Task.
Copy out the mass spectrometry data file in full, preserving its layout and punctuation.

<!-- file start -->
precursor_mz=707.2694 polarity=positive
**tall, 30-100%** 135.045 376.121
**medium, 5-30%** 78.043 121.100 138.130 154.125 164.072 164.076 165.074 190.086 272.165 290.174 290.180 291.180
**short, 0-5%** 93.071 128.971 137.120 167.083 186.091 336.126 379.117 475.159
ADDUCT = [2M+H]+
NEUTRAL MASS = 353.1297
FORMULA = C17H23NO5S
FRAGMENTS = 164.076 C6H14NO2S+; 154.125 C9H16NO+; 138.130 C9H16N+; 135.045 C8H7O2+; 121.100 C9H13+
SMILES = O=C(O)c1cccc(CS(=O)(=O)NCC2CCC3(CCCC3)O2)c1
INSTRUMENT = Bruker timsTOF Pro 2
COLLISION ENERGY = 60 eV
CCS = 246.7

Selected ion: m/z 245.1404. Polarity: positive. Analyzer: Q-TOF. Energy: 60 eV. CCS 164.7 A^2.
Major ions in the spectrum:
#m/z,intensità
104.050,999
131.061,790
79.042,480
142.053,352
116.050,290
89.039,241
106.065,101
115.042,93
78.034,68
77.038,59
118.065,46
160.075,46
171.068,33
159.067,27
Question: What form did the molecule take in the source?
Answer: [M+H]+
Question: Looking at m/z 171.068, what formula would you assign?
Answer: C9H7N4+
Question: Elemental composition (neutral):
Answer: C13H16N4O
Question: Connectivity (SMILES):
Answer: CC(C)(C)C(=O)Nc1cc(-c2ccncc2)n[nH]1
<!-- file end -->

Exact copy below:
precursor_mz=707.2694 polarity=positive
**tall, 30-100%** 135.045 376.121
**medium, 5-30%** 78.043 121.100 138.130 154.125 164.072 164.076 165.074 190.086 272.165 290.174 290.180 291.180
**short, 0-5%** 93.071 128.971 137.120 167.083 186.091 336.126 379.117 475.159
ADDUCT = [2M+H]+
NEUTRAL MASS = 353.1297
FORMULA = C17H23NO5S
FRAGMENTS = 164.076 C6H14NO2S+; 154.125 C9H16NO+; 138.130 C9H16N+; 135.045 C8H7O2+; 121.100 C9H13+
SMILES = O=C(O)c1cccc(CS(=O)(=O)NCC2CCC3(CCCC3)O2)c1
INSTRUMENT = Bruker timsTOF Pro 2
COLLISION ENERGY = 60 eV
CCS = 246.7

Selected ion: m/z 245.1404. Polarity: positive. Analyzer: Q-TOF. Energy: 60 eV. CCS 164.7 A^2.
Major ions in the spectrum:
#m/z,intensità
104.050,999
131.061,790
79.042,480
142.053,352
116.050,290
89.039,241
106.065,101
115.042,93
78.034,68
77.038,59
118.065,46
160.075,46
171.068,33
159.067,27
Question: What form did the molecule take in the source?
Answer: [M+H]+
Question: Looking at m/z 171.068, what formula would you assign?
Answer: C9H7N4+
Question: Elemental composition (neutral):
Answer: C13H16N4O
Question: Connectivity (SMILES):
Answer: CC(C)(C)C(=O)Nc1cc(-c2ccncc2)n[nH]1